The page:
“The Beer Guy”, Dave Gingrich tells us which beers he’s saving for a special occasion
As a teenager, Calgary born and raised Dave Gingrich did what most late teenagers do, “you have a bunch of jobs that you don’t really like. I had them all for about a year, I wasn’t a quitter,” he says. “I was a gas jockey at Domo Gasoline and then I worked at Burger King as a maintenance guy before working in maintenance at the Calgary Jewish Centre.”
A friend there worked at Willow Park Wines and Spirits, and persuaded Gingrich to join him. He rejected the job at first as it was in bottle return and he didn’t want to work there, but eventually they threw him into the beer fridge and said “have at her”, to pick a four-page order. It was mostly beer, and Gingrich filled it in record time. He felt comfortable, even though it was his first time in the beer fridge.
At that time, Gingrich was a Molson Dry man, but he and a couple of buddies would taste beers, one of the first being ‘Skull Splitter’ from the Orkneys. “It was really strong and sweet and I thought, what is this? I said then that this job will be mine one day, I really liked it.”
It took a couple of years, but he got the job at the end of 2003. The best thing was when Willow Park got a warehouse, freeing Gingrich to focus solely on beer. He also brought other drinks into his department too, like mead, soju, sake, and cider. But it was the growth of craft beers that made the really big difference. Gingrich appeared on Radio X929, where he had the freedom to write his own script and, “could just be me talking about someone else’s beer.” He was known as ‘Dave the Beer Guy’, and appeared on the TV show, ‘Divine Life’ too.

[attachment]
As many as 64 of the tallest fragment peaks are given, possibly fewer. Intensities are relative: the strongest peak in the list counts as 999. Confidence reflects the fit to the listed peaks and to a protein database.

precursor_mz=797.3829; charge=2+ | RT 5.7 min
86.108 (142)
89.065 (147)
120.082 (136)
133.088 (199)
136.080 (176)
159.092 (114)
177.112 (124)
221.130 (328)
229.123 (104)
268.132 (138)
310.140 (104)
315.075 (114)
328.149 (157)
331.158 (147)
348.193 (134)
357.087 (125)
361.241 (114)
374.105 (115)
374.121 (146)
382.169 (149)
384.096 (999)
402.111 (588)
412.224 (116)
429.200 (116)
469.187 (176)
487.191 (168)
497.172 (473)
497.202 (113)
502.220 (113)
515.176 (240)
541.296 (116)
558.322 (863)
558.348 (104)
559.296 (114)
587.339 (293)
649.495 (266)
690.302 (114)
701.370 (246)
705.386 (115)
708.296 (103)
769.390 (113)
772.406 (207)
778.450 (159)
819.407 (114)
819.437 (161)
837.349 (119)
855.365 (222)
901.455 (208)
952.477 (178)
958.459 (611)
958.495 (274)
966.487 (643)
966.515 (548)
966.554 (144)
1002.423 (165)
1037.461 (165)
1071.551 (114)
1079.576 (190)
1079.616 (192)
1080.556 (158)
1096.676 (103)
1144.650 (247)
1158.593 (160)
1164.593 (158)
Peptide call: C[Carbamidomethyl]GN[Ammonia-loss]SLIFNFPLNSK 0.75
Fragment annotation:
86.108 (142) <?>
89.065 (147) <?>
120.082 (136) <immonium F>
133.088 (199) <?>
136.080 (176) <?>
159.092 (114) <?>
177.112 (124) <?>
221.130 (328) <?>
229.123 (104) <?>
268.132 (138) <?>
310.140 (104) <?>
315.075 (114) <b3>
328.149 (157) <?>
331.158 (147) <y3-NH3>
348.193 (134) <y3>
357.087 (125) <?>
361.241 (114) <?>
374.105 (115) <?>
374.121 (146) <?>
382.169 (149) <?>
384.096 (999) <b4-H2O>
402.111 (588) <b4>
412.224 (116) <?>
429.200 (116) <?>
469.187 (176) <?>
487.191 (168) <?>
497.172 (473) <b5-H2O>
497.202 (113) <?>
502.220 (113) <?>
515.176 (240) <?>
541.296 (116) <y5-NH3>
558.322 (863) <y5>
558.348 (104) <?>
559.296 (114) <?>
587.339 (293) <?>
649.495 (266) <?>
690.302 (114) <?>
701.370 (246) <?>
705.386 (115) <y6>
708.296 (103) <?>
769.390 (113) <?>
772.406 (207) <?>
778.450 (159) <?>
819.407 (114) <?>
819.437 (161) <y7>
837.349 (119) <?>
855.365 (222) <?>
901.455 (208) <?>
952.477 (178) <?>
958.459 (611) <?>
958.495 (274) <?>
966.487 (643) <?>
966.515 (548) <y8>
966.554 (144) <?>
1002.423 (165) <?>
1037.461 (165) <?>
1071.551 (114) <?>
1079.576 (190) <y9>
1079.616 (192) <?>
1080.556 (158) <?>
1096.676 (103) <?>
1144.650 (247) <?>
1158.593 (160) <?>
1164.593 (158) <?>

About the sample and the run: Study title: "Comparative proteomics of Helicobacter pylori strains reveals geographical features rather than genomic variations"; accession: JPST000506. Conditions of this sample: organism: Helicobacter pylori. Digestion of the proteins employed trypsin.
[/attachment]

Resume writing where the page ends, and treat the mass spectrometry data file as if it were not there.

So what bottles does Gingrich have tucked away?
“I have a ’09 and ‘10 ‘Old Deuteronomy’ from Edmonton’s Alley Kat Brewery. It’s barley wine – very strong, sweet, robust and hoppy too. As it ages it gets a butterscotch-y almost port-like character. I also have a Hel & Verdoemenis (Hell & Damnation) from Brouwerij de Molen in the Netherlands, the 666th edition,” he adds. “It’s Imperial Stout, so it’s really big, dark and heavy and about 13% alcohol, aged in Cognac barrels. It’s sealed and wax dipped, which will give it a little extra life. The beauty of cellaring beer is that you don’t even know how it will be in fifteen years.”
And when will he open the bottles?
“I’m thinking I might do it when I’m fifty – I have seventeen years to go, the hard part is not touching them though and just forgetting about them. But by then I’ll have so many other insane beers, I’m still pretty young and I have a lot of beer drinking to do!”
Photo by Ingrid Keunzel